No longer able to use well-known
advertising symbols like Joe Camel, Camel cigarettes has adopted a
"citiesâ€ campaign, decorating packages with images from Seattle,
Austin, San Francisco, Las Vegas, and other trendy American cities.
But the Campaign for Tobacco-Free Kids
is crying foul, calling the campaign an effort to make
Camel cigarettes cool, fun and rebellious - and appealing to kids.
The group said it is reacting to parent
company RJR's announcement that it will sell limited edition cigarette
packs with the city names in December and January.
is deeply disturbing that RJR is using the good name and hard-earned
reputation of these great American cities to market deadly and
addictive cigarettes, especially in a way that blatantly appeals to
children,â€ said Matthew L. Myers, president of the Campaign for
Tobacco-Free Kids. "Certainly the citizens and leaders of these
cities do not want to be associated with a product that kills more
than 400,000 Americans every year. RJR showed truly shameless
disregard for the death and suffering its products cause by calling
this campaign a 'celebration' of the locations involved.â€
companies are prohibited from promoting their products on television
and some other media, but not on the Internet. The activist group
says RJR launched the campaign online and with direct mail. In the
"Break Free Adventure" campaign, the Camel brand "visits"
10 different U.S. locations over a 10-week period. Visitors to the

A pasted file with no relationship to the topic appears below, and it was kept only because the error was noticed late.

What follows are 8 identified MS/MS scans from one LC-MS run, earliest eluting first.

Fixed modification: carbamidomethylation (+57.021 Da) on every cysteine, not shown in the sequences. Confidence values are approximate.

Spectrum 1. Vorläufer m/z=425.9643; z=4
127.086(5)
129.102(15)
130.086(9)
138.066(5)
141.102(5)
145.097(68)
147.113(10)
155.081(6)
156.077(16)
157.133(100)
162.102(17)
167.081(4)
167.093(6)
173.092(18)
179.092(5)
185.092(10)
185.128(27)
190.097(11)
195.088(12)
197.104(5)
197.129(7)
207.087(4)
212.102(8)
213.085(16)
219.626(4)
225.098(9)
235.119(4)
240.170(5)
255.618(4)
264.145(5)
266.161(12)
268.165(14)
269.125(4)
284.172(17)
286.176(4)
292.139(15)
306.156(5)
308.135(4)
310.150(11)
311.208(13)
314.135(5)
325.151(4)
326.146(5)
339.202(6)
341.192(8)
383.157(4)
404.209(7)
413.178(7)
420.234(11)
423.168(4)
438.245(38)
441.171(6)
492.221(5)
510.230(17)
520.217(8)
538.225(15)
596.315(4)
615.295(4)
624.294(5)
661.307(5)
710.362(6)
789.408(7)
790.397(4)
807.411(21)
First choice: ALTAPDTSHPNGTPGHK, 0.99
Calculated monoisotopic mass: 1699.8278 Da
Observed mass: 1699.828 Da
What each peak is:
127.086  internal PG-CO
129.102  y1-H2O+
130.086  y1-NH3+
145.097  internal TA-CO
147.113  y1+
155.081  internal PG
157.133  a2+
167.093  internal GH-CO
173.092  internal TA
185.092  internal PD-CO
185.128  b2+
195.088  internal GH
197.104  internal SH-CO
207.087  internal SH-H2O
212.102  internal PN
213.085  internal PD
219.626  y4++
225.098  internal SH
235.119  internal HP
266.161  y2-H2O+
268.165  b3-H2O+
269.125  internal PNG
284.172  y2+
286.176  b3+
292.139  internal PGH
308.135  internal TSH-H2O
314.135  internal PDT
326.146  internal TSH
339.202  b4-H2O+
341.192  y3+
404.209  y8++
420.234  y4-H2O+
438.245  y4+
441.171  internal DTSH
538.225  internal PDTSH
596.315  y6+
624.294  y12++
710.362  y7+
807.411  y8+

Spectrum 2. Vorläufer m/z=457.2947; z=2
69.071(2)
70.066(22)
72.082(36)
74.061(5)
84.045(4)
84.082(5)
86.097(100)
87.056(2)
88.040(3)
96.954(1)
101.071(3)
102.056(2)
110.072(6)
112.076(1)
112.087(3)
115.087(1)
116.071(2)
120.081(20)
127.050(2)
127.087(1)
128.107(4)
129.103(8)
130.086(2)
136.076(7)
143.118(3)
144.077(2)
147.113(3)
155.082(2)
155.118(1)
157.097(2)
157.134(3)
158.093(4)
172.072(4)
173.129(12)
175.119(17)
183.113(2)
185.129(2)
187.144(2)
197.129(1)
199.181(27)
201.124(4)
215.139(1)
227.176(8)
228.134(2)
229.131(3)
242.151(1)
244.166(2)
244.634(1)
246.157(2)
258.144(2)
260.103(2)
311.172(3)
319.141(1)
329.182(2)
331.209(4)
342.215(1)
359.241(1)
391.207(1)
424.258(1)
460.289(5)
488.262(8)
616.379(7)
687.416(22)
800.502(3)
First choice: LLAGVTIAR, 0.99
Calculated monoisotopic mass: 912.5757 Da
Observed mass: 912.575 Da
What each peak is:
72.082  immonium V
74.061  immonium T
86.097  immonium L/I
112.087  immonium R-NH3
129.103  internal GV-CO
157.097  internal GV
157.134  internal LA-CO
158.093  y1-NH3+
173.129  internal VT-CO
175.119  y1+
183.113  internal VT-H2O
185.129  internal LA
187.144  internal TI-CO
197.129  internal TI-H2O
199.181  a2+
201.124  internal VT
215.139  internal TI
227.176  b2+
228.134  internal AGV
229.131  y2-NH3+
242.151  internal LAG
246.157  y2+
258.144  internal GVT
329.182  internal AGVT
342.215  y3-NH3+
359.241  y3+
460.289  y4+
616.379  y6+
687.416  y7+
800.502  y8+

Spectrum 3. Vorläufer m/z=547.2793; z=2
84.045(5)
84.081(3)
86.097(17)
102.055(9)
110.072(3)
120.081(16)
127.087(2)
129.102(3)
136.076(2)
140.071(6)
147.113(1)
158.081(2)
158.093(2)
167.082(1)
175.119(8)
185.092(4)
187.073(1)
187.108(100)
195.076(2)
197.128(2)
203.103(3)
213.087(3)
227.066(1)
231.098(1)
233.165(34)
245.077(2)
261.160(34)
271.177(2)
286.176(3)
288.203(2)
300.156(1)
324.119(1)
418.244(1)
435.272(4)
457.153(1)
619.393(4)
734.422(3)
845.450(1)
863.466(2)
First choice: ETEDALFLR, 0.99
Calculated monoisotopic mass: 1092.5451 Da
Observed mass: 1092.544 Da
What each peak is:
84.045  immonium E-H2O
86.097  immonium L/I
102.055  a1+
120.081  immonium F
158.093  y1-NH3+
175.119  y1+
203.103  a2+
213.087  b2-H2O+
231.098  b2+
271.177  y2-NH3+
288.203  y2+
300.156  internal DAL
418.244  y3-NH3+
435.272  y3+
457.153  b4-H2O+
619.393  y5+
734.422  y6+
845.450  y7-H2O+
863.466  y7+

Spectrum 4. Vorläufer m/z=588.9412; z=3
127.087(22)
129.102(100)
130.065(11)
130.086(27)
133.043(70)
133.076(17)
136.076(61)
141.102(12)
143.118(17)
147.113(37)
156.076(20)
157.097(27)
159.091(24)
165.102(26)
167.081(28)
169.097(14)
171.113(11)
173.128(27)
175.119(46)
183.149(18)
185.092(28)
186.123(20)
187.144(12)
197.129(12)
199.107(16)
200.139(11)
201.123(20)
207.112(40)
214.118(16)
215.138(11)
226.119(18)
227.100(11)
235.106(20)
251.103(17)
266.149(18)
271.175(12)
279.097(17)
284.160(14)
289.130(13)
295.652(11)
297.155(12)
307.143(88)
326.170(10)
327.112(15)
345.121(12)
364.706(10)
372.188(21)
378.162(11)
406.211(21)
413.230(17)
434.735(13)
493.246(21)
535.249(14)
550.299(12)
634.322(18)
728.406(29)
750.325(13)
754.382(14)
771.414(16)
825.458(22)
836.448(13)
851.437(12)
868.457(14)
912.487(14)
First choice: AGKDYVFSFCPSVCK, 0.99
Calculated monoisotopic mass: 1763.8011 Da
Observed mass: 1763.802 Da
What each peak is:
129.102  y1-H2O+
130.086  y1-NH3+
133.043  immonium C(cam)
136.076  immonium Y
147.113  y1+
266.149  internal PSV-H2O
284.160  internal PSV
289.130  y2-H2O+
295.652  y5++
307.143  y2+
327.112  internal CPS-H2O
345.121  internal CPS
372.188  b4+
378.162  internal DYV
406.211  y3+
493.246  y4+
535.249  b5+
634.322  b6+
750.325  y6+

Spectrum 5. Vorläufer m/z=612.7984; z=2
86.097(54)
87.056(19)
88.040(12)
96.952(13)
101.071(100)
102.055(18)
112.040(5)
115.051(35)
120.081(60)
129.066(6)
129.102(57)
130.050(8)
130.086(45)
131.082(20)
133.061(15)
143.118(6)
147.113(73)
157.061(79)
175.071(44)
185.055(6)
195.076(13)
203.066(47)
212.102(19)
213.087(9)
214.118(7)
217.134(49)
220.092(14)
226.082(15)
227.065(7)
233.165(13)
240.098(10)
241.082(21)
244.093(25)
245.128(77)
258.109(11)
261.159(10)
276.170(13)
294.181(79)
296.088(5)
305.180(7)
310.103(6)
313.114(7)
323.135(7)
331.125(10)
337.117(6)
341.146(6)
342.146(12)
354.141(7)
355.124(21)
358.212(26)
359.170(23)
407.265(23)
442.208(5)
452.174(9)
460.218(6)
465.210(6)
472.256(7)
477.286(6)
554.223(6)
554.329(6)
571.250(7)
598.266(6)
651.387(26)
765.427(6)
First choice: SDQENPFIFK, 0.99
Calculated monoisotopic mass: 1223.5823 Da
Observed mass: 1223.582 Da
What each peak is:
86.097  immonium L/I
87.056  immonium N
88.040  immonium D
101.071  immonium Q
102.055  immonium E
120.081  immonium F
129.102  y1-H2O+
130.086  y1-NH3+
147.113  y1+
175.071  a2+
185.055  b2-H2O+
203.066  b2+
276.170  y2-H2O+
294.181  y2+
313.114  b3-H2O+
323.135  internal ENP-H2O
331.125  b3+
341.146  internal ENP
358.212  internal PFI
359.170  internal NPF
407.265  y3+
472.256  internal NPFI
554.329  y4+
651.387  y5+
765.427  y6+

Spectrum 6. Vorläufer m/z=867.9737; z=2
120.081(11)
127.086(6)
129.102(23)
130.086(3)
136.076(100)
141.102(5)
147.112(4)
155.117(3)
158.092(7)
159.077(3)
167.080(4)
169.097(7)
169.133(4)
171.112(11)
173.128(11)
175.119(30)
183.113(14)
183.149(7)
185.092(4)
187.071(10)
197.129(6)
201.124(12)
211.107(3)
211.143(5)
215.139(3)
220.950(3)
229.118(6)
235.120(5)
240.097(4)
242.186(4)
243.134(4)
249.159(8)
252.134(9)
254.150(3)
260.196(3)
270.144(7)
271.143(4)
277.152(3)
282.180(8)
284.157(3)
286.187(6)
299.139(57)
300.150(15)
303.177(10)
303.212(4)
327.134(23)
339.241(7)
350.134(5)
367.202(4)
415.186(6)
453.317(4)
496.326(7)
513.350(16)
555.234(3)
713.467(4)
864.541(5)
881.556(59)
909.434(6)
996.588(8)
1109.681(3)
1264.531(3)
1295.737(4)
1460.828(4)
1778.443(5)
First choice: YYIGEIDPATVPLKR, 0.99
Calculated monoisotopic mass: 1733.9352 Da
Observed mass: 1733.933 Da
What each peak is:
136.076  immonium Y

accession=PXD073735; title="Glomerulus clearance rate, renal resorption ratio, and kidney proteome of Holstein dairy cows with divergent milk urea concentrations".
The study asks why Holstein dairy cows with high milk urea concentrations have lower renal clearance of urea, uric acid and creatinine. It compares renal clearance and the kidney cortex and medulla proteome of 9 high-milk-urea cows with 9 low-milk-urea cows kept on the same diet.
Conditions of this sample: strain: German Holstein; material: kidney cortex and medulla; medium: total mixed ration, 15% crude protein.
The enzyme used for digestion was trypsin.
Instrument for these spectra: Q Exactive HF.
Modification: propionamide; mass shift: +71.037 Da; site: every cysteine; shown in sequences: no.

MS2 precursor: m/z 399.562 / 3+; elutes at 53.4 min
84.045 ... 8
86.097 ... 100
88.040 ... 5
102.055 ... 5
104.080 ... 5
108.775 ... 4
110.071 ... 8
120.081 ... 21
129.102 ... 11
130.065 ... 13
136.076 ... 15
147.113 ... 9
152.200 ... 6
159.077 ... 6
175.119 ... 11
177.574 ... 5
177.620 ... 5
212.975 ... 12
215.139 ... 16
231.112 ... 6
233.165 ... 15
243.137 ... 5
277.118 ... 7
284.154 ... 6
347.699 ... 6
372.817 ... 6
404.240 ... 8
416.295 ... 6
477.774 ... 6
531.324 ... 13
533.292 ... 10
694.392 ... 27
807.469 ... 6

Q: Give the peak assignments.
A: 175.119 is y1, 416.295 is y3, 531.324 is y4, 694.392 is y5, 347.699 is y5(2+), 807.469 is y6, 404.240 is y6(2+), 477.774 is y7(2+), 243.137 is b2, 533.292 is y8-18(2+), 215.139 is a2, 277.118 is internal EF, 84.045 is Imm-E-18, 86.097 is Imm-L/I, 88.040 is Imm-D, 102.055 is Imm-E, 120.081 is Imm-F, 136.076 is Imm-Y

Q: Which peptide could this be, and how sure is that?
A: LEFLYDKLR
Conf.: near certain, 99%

Camel web site can win prizes by reading a clue and guessing where
Camel is that week.
week, a new package design for Camel cigarettes is unveiled that
features the name of that week's location and some of its iconic
images. Other locations include Route 66; Bonneville Salt Flats,
UT; Sturgis, SD; and Winston-Salem, NC.
group says the locations involved have several qualities in common,
including an association with independent music, fun times, rebellion
and freedom of the road.
associating Camel cigarettes with these locations and their trendy
reputations, RJR is continuing its longstanding efforts to make the
Camel brand appealing to youth,â€ Myers said. "It truly is the Joe
Camel campaign all over again. It echoes many of the
youth-appealing themes of the Joe Camel campaign, in which the
now-banned cartoon camel was often depicted with fast cars and
motorcycles or having fun at parties.â€
Campaign called on RJR to immediately end the marketing campaign and
withdraw its plans to introduce the special edition cigarette packs.
The group said it is also appealing to state attorneys general to
investigate whether the promotion violates the 1998 state tobacco
settlement's prohibition on tobacco marketing that targets children.
group also said it wants the government to step up the implementation
of proven measures to reduce tobacco use, including effective
regulation of tobacco products and marketing, the graphic cigarette
warnings unveiled this week by the U.S. Food and Drug Administration;
well-funded tobacco prevention and cessation programs nationally and
in every state; higher tobacco taxes; and smoke-free workplace laws.